Tropics of History: Cuba Imagined

Tropics of History: Cuba Imagined

Tropics of History: Cuba Imagined

Tropics of History: Cuba Imagined


This study offers a unique perspective in interpreting the cultural politics of Cuba's complex history through an exploration of the country's literature. The book introduces readers to some of Cuba's most eminent and engaging voices by examining some of the historical tropes put forth by major writers. Drawing on an array of interpretive approaches from mythopoetic analysis to phenomenology, West addresses the work of Nancy Morejon, Alejo Carpentier, Virgilio Pinera, Dulce Maria Loynaz, Jose Lezama Lima, and Severo Sarduy. This poetic look at Cuba's rich and turbulent history through the eyes of its writers will be of interest to students and scholars of Latin American history and culture.


Tropics of History: Cuba Imagined

History is the most dangerous product evolved from the chemistry of the intellect. Its properties are well known. It causes dreams, it intoxicates whole peoples, gives them false memories, quickens their reflexes, keeps their old wounds open, torments them in their repose, leads them into delusions either of grandeur or persecution, and makes nations bitter, arrogant, insufferable, and vain.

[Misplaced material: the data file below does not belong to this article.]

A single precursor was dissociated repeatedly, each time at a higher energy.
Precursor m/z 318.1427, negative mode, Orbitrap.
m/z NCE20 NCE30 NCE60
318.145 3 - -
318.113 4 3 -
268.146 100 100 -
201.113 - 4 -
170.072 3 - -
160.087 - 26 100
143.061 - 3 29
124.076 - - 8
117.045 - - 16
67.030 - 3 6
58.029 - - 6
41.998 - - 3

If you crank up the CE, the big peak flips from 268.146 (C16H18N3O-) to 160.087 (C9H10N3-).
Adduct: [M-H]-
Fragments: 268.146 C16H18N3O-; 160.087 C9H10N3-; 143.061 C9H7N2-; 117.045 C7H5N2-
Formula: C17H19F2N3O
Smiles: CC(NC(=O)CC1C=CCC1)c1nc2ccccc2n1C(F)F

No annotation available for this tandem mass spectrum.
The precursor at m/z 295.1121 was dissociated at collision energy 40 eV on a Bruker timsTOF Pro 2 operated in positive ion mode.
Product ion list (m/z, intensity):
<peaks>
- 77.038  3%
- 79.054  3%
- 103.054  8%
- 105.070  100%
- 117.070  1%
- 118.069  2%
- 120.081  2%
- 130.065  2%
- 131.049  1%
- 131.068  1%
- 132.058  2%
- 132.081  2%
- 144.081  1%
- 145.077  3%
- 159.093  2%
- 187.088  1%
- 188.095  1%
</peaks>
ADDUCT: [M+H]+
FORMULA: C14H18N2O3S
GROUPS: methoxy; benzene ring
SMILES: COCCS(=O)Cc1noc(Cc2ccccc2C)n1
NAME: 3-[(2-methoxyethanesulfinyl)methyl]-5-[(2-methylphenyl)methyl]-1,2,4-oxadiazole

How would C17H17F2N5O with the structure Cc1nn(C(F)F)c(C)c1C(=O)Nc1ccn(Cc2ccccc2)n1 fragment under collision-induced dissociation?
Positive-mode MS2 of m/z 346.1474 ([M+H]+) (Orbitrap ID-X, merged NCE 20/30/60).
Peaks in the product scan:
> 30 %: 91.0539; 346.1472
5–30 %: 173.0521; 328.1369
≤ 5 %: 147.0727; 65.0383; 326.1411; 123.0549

History will justify anything. It teaches precisely nothing, for it contains everything and furnishes examples of everything.

--Paul Valéry

We comfort ourselves by reliving memories of protection. Something closed must retain our memories, while leaving them their original values as images. Memories of the outside world will never have the same tonality as those of home and, by recalling these memories, we add to our store of dreams. We are never real historians, but always near poets, and our emotion is perhaps nothing but an expression of poetry that was lost.

--Gaston Bachelard

Cuba and its history are continuously being imagined. Both from within and afar, by its own people and by interested foreigners, the island has exercised a fascination that spans continents and centuries. Abetted by its strategic geographical location, Cuba has been at different times a focal point for Europe, North America, Africa, and Asia. The island has been a magnet for conquerors, profiteers, dreamers, and artists. This kind of . . .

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